In 1860, Charles Baker and several prospectors entered the San Juan Mountains in search of wealth. They soon found deposits of gold and silver along the Animas River, in an area that was later called “Baker’s Park”. The prospectors stayed through the summer but returned to what is now northern New Mexico for the winter. News spread of the discovery; however, with the Civil War looming and the discovery being located on Ute Indian land, the miners did not return to the San Juan Mountains until early 1870s.
At that time nearly 1,000 prospectors once again ventured into the high country. The Utes protested, yet they could not stop the inexorable wave of miners and settlers that arrived over Stony Pass.
In 1874 Silverton’s town site was laid out and it soon became the center of numerous mining camps. In addition to the miners, Silverton caught the eye of a railroad company in Denver. In July 1882 the first train operated by the Denver & Rio Grande Railroad rolled in to Silverton from Durango. By 1883, Silverton boasted of having a population of 2,000 people with 400 buildings – 2 banks, 5 laundries, 29 saloons, several hotels and a bawdy red light district – Notorious Blair Street.
As early as 1874, men were bringing their wives and families to live in Silverton. This influx of families provided an incentive for citizens to keep at least part of Silverton respectable. From the very beginning an imaginary line ran down Greene Street dividing the town between the law-abiding, church-going residents and the gamblers, prostitutes, variety theatres, dance halls and saloons.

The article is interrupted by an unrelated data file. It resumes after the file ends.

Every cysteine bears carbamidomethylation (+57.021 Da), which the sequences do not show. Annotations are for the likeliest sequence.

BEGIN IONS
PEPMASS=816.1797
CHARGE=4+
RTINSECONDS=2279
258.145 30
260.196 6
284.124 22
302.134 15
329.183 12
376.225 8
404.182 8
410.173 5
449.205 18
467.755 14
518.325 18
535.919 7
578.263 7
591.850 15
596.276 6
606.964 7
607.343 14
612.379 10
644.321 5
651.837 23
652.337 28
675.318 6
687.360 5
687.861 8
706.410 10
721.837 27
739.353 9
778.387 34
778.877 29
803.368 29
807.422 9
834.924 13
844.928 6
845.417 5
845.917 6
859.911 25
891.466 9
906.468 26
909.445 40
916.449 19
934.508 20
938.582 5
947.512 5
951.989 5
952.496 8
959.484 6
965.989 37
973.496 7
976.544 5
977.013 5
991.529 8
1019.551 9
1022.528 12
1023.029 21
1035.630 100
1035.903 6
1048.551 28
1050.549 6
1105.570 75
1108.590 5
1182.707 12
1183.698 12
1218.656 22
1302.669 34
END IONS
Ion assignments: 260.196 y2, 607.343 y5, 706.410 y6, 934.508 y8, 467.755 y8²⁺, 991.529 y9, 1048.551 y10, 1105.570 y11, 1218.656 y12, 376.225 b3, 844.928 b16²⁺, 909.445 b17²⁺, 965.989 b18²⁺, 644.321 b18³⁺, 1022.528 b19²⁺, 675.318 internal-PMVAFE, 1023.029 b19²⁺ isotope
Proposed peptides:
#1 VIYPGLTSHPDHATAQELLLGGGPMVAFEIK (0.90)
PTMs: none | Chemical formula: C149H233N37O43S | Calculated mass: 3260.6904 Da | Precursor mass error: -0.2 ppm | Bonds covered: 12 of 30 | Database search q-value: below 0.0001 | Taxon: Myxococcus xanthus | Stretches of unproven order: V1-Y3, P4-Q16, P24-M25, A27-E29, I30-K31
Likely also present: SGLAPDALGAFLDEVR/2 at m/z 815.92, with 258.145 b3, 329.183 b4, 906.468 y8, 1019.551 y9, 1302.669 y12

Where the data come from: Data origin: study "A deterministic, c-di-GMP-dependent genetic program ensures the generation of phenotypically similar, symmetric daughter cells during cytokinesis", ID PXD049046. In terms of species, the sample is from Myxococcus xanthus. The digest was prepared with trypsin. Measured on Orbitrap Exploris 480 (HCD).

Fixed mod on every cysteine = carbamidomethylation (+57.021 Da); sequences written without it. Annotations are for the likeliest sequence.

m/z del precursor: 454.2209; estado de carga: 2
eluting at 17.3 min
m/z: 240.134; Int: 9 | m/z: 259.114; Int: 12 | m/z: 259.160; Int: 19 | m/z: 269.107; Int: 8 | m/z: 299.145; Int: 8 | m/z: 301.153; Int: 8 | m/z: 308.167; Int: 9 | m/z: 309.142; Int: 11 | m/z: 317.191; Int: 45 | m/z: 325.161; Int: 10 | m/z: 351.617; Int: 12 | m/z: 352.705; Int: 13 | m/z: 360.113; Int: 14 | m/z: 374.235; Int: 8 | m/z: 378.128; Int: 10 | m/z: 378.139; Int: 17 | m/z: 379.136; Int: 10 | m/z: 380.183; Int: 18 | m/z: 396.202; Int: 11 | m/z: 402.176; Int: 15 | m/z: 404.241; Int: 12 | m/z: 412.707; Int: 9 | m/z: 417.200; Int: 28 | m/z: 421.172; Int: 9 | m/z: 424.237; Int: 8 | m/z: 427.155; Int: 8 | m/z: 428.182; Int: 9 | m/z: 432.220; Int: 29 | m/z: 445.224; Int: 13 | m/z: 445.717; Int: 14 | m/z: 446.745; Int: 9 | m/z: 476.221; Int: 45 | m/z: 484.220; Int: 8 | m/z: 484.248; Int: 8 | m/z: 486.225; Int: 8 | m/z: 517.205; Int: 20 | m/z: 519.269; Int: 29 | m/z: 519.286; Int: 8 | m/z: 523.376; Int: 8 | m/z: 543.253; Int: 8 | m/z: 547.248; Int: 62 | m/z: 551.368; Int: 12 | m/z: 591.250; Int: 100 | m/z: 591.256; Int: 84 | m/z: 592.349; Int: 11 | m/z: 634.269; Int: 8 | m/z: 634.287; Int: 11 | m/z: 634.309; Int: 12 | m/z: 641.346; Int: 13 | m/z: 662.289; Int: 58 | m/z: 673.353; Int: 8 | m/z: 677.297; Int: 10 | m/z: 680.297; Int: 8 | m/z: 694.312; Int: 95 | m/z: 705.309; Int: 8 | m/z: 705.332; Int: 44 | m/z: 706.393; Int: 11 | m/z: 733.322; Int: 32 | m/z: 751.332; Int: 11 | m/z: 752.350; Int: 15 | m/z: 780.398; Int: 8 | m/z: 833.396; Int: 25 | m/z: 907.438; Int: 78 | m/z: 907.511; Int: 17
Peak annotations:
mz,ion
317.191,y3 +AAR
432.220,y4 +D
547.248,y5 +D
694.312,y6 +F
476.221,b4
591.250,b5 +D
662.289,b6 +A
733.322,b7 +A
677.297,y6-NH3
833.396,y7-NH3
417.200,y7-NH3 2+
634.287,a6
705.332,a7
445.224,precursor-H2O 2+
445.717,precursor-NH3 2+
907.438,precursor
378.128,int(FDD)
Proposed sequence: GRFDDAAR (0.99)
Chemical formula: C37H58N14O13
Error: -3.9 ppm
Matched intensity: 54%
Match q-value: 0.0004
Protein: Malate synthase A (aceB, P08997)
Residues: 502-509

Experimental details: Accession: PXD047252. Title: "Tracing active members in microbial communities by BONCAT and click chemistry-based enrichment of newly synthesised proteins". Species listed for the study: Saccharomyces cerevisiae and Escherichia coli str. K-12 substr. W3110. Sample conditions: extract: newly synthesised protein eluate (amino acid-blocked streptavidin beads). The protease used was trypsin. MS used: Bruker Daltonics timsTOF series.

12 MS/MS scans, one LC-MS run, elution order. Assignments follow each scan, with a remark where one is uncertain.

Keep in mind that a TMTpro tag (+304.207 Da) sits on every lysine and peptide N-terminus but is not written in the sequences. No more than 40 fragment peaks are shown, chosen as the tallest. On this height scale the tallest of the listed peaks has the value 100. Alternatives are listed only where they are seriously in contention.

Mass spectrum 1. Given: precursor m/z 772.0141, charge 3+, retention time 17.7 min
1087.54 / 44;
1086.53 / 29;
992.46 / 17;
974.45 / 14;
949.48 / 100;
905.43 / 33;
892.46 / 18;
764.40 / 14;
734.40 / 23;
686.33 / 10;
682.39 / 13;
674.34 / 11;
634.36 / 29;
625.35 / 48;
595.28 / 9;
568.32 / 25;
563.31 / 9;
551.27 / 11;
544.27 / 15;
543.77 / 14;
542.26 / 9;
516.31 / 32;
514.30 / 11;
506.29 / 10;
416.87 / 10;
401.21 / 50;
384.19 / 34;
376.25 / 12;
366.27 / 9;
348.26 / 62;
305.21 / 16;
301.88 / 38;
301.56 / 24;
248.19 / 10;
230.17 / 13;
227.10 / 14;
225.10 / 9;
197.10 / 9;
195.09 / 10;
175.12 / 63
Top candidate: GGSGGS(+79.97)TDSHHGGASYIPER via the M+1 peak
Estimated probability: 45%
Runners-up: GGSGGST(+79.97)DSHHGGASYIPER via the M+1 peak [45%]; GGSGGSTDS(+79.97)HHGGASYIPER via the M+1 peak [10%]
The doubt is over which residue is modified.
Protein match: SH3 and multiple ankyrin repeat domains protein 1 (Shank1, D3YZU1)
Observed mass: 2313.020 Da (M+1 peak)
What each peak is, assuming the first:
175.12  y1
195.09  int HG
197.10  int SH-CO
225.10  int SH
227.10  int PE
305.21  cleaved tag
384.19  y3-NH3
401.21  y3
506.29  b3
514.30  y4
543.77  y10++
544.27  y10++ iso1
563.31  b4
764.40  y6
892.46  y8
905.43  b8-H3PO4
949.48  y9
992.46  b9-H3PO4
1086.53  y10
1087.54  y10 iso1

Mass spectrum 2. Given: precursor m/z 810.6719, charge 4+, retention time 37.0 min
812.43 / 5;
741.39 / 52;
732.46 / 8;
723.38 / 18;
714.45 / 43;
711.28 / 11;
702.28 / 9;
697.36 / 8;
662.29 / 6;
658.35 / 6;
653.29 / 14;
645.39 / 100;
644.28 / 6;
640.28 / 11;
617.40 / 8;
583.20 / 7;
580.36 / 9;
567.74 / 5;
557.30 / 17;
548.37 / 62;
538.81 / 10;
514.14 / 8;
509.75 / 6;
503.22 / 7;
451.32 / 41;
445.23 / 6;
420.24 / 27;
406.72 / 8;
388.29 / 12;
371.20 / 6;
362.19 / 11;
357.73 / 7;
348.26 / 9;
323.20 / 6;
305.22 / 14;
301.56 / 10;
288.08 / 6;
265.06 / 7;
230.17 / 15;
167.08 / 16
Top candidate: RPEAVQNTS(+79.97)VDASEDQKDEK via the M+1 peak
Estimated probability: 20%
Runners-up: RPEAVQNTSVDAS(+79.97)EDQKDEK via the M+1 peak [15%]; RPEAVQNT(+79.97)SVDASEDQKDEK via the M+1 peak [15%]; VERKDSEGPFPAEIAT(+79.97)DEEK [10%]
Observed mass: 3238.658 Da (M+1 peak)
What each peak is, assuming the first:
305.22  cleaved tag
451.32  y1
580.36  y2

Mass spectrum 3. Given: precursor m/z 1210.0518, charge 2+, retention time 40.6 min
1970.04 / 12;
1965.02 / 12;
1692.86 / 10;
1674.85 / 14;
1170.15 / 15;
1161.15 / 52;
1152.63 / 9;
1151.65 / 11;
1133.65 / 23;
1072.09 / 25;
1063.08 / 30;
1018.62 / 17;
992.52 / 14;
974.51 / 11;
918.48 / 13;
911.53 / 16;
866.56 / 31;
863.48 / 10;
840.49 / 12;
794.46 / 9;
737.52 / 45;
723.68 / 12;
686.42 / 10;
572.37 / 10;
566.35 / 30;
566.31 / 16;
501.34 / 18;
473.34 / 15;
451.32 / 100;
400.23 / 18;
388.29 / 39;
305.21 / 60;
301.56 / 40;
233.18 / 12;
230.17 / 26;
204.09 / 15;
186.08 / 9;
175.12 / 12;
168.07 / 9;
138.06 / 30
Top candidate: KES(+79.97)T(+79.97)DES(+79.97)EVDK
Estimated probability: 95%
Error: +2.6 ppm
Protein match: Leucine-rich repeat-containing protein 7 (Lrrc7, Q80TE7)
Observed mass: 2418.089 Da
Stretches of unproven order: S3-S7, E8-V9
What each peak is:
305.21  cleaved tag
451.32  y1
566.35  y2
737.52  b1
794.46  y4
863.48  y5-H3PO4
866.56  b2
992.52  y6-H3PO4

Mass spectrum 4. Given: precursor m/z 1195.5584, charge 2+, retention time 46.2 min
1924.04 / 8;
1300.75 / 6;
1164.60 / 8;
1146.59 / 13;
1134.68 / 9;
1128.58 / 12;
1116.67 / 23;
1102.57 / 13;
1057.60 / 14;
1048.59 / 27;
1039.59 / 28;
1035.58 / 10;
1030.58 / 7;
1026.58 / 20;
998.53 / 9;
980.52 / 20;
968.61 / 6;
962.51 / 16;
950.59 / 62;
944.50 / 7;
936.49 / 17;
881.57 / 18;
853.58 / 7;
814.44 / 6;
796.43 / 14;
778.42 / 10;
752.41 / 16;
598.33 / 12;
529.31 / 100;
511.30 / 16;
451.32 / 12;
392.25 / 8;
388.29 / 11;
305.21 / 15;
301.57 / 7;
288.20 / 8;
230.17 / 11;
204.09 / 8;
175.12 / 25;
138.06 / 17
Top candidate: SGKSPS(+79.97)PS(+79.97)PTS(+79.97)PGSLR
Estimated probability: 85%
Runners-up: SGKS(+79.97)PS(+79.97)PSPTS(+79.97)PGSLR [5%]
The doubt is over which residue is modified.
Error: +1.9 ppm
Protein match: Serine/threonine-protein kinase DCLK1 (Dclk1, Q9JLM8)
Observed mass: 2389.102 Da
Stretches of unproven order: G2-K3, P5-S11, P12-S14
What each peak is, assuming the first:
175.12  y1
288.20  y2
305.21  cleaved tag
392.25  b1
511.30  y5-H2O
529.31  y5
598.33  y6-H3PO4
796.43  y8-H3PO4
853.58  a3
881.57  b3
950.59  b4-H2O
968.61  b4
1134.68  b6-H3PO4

In May 1883 a grand jury brought 117 indictments against “lewd women” on Notorious Blair Street. Although fines were levied, gambling and prostitution were generally accepted as long as the practice did not migrate into the more respectable sections of town. Lascivious behavior was not necessarily condemned, as fines were readily used for the growing community.
Due to a slow market and low demand, mining in Silverton closed down in the early 1990s. However, there’s still gold and silver in those mountains and rumor has it that mining will be back one day.
Click here for more information on the ghost towns in San Juan County.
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